4: Sir Tim Berners-Lee, web inventor and advisor to government on open data
Engineer, computer scientist and academic Sir Tim-Berners Lee is a UK IT personality who barely needs introduction. Rather than plunging into academic obscurity, the inventor of the World Wide Web remains active in the industry. Berners-Lee was recruited by then-prime minister Gordon Brown in 2009 to help make government data more accessible on the web and alongside Professor Nigel Shadbolt, he launched public data repository data.gov.uk. Later that year, he launched the World Wide Web Foundation to "advance the web to empower humanity by launching transformative programmes that build local capacity to leverage the web as a medium for positive change." The inventor of the web was also appointed to head up the Institute of Web Science, an academic base set up earlier this year for research into the semantic web and other emerging web technologies, as part of the previous government’s plans to position the UK as one of the centres of excellence in the digital sector. The project was cut back only two mo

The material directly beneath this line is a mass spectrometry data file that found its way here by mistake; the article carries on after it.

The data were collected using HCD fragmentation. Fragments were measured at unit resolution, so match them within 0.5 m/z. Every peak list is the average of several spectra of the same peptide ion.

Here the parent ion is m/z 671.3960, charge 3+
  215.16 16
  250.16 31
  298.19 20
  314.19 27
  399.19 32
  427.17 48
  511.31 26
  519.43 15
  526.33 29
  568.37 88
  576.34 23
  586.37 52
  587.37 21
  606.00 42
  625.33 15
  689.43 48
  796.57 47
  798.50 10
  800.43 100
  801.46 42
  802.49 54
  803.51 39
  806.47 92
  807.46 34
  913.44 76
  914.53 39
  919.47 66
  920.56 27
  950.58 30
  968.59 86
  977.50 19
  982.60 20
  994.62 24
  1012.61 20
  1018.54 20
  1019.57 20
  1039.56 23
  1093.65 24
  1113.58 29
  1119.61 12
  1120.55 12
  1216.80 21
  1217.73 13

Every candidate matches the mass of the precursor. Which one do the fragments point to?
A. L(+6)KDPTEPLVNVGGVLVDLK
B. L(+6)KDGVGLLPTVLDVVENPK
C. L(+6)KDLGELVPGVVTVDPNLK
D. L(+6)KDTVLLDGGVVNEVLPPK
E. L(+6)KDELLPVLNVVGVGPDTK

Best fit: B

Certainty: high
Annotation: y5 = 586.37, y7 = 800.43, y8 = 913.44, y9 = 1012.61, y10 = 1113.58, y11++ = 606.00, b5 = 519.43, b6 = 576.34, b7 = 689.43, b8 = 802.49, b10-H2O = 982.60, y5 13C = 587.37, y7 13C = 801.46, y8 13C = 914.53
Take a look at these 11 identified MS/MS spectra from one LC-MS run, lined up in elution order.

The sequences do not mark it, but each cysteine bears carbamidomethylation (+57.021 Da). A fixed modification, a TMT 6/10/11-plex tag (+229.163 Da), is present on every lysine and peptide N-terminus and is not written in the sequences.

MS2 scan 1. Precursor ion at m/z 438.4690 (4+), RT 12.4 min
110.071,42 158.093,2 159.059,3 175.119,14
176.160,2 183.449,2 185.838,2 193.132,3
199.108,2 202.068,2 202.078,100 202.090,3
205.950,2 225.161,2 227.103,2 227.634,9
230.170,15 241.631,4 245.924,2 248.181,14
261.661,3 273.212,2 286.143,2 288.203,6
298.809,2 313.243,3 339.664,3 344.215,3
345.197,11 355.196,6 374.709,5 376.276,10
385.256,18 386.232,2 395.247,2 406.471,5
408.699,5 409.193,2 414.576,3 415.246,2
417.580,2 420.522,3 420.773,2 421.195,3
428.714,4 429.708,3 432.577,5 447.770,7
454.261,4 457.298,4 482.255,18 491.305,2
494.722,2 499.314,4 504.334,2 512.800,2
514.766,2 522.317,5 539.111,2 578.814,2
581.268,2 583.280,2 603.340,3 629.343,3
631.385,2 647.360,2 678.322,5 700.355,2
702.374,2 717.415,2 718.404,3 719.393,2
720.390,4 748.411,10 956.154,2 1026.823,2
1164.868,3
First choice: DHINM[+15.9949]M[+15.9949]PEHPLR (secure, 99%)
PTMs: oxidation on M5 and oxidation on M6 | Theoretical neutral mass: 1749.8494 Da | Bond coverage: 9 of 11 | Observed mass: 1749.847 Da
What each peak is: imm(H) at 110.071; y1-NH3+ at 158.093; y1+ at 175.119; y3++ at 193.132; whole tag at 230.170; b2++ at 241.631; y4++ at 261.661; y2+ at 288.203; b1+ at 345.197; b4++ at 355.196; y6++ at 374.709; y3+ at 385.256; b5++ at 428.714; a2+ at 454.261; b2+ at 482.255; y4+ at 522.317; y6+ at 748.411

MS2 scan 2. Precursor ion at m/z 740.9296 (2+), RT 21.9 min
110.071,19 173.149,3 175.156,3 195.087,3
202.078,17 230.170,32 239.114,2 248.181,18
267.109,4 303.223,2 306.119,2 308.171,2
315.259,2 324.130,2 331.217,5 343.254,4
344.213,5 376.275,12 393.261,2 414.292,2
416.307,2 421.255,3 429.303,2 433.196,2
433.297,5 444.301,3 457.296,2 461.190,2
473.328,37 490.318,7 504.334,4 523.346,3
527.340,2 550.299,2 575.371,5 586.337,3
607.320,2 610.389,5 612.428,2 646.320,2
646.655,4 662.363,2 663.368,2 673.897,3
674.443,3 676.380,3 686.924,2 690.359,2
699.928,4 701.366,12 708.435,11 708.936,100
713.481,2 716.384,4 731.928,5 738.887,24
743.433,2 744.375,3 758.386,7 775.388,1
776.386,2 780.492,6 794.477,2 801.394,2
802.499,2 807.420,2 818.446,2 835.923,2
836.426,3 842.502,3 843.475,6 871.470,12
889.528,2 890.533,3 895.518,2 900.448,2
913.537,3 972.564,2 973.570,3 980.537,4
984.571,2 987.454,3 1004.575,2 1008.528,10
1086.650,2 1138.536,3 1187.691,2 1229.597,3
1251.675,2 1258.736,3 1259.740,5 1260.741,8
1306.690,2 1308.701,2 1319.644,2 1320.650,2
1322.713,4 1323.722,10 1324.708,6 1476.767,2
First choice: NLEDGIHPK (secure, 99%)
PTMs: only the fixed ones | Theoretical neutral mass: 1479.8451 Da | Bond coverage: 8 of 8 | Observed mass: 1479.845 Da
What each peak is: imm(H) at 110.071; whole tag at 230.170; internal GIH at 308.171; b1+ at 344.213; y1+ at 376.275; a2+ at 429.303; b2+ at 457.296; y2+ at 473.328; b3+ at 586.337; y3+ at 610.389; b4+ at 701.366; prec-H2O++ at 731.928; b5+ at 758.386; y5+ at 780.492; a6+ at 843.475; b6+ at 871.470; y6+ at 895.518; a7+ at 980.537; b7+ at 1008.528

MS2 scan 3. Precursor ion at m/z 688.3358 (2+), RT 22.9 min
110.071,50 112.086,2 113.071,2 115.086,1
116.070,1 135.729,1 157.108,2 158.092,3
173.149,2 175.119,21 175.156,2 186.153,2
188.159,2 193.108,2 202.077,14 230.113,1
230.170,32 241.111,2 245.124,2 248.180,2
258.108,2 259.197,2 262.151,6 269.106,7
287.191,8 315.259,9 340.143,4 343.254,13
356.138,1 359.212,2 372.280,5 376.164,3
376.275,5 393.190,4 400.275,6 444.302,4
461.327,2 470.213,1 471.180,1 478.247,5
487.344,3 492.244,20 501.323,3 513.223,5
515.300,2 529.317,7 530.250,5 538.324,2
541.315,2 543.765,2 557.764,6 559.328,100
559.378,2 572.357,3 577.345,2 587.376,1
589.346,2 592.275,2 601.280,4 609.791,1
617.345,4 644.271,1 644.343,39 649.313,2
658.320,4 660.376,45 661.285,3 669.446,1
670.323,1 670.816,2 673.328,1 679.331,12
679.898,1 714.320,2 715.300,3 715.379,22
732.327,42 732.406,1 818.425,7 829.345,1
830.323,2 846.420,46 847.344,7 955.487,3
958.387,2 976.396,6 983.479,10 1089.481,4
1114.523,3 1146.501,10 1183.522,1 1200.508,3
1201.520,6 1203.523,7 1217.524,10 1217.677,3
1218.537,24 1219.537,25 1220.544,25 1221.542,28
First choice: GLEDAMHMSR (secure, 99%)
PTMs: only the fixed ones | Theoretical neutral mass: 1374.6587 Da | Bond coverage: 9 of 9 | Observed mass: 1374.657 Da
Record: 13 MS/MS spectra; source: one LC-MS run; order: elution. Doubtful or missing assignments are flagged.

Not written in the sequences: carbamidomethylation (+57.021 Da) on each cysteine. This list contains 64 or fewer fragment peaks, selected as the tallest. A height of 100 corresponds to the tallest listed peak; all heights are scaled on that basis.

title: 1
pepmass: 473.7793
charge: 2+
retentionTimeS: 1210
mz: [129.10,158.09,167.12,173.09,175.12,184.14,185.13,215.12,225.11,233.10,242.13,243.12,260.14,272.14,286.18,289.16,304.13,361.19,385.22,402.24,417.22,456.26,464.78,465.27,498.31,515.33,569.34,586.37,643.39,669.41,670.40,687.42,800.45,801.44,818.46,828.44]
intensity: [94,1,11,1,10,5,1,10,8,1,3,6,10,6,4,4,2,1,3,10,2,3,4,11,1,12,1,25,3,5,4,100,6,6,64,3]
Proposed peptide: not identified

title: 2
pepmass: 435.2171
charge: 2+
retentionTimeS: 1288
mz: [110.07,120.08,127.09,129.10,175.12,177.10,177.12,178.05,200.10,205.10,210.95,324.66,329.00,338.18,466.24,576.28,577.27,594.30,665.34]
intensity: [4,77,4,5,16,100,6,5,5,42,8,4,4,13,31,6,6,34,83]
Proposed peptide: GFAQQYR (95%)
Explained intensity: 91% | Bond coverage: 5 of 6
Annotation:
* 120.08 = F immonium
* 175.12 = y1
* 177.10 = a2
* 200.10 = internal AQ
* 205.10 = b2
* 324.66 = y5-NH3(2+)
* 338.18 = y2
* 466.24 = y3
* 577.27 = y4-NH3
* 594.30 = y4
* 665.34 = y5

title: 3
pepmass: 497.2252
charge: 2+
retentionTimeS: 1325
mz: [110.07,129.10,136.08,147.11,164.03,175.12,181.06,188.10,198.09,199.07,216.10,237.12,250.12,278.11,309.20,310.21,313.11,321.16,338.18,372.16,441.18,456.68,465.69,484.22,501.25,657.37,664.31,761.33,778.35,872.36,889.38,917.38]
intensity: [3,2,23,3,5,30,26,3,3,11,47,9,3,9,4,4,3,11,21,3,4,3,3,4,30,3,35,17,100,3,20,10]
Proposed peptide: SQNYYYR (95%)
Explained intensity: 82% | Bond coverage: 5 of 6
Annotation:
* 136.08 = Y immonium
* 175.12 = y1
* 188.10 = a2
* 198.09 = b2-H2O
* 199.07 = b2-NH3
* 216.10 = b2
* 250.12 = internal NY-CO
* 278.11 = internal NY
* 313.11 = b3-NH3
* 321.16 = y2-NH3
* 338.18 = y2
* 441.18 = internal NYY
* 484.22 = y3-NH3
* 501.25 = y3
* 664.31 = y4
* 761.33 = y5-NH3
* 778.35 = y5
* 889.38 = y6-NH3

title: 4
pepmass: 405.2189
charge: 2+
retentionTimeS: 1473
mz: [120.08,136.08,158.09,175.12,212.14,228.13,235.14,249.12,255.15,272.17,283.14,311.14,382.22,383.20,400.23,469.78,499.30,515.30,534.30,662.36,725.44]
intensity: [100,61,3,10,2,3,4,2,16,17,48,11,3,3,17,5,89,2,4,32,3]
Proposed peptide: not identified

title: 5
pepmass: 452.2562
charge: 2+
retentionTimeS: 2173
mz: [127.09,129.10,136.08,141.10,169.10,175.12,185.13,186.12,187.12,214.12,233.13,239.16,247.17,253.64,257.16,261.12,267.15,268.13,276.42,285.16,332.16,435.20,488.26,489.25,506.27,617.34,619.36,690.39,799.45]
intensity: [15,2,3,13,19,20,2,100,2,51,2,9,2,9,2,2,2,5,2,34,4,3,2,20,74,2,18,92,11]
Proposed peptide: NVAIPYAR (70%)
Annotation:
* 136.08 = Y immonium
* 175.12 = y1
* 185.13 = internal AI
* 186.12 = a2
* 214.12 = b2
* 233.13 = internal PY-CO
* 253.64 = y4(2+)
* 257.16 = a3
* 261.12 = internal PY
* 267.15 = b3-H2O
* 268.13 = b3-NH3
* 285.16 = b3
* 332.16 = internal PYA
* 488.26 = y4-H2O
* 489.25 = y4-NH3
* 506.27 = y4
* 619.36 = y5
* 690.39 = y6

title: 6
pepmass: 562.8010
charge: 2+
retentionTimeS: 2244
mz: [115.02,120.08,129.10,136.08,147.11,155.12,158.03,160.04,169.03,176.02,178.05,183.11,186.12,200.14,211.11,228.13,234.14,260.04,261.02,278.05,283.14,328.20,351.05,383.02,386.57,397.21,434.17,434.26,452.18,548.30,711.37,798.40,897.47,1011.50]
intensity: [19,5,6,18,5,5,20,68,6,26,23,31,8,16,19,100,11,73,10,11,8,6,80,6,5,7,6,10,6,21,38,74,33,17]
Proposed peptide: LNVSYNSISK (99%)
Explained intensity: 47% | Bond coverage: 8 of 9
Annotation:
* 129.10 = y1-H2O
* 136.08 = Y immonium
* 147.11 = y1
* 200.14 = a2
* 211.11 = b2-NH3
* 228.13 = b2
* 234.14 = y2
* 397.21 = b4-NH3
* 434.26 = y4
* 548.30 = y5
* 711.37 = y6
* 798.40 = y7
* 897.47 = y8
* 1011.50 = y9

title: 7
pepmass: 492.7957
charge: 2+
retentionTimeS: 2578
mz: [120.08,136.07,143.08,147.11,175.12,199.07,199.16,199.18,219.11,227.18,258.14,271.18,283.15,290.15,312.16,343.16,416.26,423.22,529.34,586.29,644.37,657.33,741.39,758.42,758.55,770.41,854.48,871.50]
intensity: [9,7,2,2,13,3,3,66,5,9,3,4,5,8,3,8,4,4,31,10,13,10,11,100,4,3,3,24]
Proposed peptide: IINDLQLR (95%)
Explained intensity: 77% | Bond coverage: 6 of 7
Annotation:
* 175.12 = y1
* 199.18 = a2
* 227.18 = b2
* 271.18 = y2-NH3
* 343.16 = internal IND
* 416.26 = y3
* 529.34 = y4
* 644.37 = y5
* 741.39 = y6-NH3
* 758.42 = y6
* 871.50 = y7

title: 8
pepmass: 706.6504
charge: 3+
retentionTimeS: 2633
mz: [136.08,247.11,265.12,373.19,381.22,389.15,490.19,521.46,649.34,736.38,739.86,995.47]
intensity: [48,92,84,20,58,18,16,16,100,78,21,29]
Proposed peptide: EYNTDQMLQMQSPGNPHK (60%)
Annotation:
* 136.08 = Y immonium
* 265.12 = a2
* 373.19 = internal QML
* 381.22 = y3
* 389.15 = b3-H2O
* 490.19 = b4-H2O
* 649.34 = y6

Computer Weekly has announced the first ever list of the 50 most influential people in UK IT.
>> See the full list here <<
The UKtech50 is the first list of the real movers and shakers in UK IT – the CIOs, industry executives, public servants and business leaders driving the creation of a high-tech economy. Most of these types of lists in the past have looked at the IT sector globally – uniquely, we concentrated on UK-based individuals or Brits abroad, so the list is not dominated by obvious names such as Bill Gates or Steve Jobs.
The UKtech50 is produced by Computer Weekly in association with IBM.